Here are some highlights of the federal Liberal budget:
“Proactive” pay equity legislation, as well as $3 million over five years for a “pay transparency” measure, to close the wage gap among federal workers and in federally regulated sectors, impacting some 1.2 million people.
The “Advisory Council on the Implementation of National Pharmacare,” to be headed by former Ontario health minister Eric Hoskins, which will explore ways to establish a national drug program.
$3.2 billion over five years for Canadian science and research, including money for granting councils and Canada Research Chairs, upgrading outdated laboratory facilities and harnessing the power of “Big Data.”
$2.6 billion over five years for a wide array of measures to encourage and foster scientific innovation and gender equality in the field, including encouraging female entrepreneurs and business leaders, revamping procurement and expanding access to broadband internet.
A federal deficit of $18.1 billion, including a $3-billion “risk adjustment,” down from $19.3 billion last year, that’s projected to decline slowly over the next several years, reaching $12.3 billion ($9.3 billion without the $3-billion cushion) by 2022-23.
About $1.4 billion over six years to support Indigenous children in foster care and promote family reunification, plus $400 million over 10 years to upgrade and expand Inuit housing and $500 million for Metis housing.
Higher excise taxes on tobacco products, including a $1 increase on a carton of 200 cigarettes and an adjustment that would see taxes increase with inflation every year, rather than every five years.
$1.2 billion over five years and $344.7 million a year afterward for a new employment insurance parental sharing benefit that would provide additional “use-it-or-lose-it” benefits for non-birthing parents to encourage women to re-enter the workforce.
$2 billion over five years for international aid through a new International Assistance Innovation program, designed to come up with flexible new financing arrangements, and the Sovereign Loans program.
$155.2 million over five years for a new Canadian Centre for Cyber Security and $116 million over five years for the RCMP to create a National Cybercrime Co-ordination Unit.
$448.5 million over five years to double the number of placements under the Canada Summer Jobs program by 2019-20.
$172 million over five years and $42.5 million a year afterward for the Canada Media Fund to foster the growth of Canadian-produced content.
$50 million over five years to support “local journalism in underserved communities,” and plans to explore new models that would allow private and philanthropic support for “non-profit” journalism, including allowing Canadian newspapers to receive charitable status.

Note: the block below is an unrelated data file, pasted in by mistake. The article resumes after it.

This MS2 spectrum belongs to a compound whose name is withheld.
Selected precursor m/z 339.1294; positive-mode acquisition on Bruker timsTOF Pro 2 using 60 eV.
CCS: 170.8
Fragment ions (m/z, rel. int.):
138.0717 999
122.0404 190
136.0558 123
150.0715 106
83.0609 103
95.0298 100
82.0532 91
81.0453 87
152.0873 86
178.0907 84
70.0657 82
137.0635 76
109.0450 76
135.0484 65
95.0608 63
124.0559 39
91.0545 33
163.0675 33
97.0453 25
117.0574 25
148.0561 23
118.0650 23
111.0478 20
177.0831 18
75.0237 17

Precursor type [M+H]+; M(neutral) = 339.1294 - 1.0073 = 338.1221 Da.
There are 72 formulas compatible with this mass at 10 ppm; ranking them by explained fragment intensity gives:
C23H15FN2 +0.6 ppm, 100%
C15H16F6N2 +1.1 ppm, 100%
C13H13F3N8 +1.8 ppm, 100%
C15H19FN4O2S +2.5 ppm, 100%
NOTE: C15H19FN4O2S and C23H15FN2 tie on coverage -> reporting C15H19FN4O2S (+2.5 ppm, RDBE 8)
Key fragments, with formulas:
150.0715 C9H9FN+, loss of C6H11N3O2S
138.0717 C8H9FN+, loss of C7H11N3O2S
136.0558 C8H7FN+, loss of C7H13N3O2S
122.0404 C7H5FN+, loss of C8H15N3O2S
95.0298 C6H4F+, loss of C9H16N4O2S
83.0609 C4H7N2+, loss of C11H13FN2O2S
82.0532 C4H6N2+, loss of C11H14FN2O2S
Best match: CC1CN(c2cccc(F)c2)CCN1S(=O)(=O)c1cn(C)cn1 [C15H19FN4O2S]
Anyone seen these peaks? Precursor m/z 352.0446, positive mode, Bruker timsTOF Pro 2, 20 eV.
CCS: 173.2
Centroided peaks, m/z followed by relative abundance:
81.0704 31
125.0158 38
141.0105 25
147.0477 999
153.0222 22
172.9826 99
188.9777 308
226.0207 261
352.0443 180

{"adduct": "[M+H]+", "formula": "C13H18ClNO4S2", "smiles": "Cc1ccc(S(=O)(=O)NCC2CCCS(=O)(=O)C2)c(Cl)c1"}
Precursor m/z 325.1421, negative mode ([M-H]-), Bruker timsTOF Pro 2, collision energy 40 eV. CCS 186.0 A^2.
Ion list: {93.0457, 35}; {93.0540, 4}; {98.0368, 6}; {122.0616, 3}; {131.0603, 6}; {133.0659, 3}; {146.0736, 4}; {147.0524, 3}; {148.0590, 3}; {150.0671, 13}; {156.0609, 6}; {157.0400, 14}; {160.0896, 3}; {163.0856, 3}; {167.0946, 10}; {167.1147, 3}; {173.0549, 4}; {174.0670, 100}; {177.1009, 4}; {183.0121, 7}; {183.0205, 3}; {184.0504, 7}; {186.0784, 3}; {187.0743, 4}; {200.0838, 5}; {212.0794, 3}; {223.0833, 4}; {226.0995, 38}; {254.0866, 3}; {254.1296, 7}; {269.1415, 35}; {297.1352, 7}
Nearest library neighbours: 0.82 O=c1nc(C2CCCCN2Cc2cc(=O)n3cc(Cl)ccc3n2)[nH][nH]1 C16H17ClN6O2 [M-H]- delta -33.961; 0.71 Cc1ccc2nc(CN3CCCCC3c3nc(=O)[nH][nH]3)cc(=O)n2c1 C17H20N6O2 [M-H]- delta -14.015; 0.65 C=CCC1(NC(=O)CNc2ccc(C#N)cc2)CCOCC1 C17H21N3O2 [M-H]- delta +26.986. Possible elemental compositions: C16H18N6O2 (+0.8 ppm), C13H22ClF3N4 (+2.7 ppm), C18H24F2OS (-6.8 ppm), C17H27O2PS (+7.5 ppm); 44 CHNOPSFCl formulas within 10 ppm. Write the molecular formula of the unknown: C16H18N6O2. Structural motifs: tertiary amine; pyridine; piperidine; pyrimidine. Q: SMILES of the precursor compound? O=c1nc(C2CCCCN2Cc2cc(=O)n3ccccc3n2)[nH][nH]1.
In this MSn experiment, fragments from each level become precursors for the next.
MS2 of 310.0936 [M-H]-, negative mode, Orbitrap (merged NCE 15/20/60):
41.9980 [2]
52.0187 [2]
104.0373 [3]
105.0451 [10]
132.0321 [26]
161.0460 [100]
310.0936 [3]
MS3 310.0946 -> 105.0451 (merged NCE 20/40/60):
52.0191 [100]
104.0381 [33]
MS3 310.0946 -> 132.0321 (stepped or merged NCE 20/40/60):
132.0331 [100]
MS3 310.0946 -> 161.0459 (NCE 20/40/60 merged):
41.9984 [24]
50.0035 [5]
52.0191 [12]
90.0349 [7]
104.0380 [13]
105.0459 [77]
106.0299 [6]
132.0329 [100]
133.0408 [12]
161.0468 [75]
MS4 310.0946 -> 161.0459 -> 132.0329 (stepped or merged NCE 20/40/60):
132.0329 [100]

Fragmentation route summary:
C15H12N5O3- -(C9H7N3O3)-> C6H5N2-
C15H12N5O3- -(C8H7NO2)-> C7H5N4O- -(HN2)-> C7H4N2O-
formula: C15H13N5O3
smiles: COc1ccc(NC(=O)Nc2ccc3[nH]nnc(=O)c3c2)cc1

$75 million over five years, with $11.8 million a year afterward, to bolster Canada’s trade ties with China and Asia.
$191 million over five years to support jobs in the softwood lumber industry, including litigation under the World Trade Organization and NAFTA’s dispute resolution mechanism.
$90.6 million over five years to track down tax evaders and avoiders, plus $41.9 million over five years and $9.3 million a year thereafter to help Canada’s courts deal with the additional caseload.
Changes to income sprinkling, passive investment income and the small business tax rate that are expected to save the government $925 million a year by 2022-23.
$173.2 million in 2018-19 to support claim processing and to improve border security to better manage the increased number of people seeking asylum in Canada.
(The Canadian Press)
We have local reaction to the budget.
The head of the Community Development Council of Quinte says there are a couple of positive things to take from the spending plan.
Among the highlights that will make a significant impact on the community, Ruth Ingersoll says the move to create a national pharmacare plan tops the list.
Ingersoll noted the Canada Worker’s Benefit for low income families, additions to parental leave for a second parent and discussions on equal pay for equal work are all positive plans in the spending document.
The Manager of the Quinte West Chamber of Commerce says the budget was okay in that it made some small investments that would help people.
However Suzanne Andrews says the question that’s always left in the minds of business people and others is “who is going to pay off the 18 billion dollar deficit?”
But the Chamber doesn’t see the entire budget as a negative.
The Chamber of Commerce would have liked more tax cuts for business as it worries about aggressive moves being made south of the border by President Donald Trump.
The Mayor of Quinte West thought the liberal federal budget was generally a good one.
Mayor Jim Harrison liked the moves made regarding pharmacare, affordable housing, pay equity, and gender equality.
However, Mayor Harrison said he was disappointed that there didn’t seem to be much investment in the agricultural sector, saying the hard working men and women in agriculture deserve a good return on their efforts as they produce top quality food for all Canadians.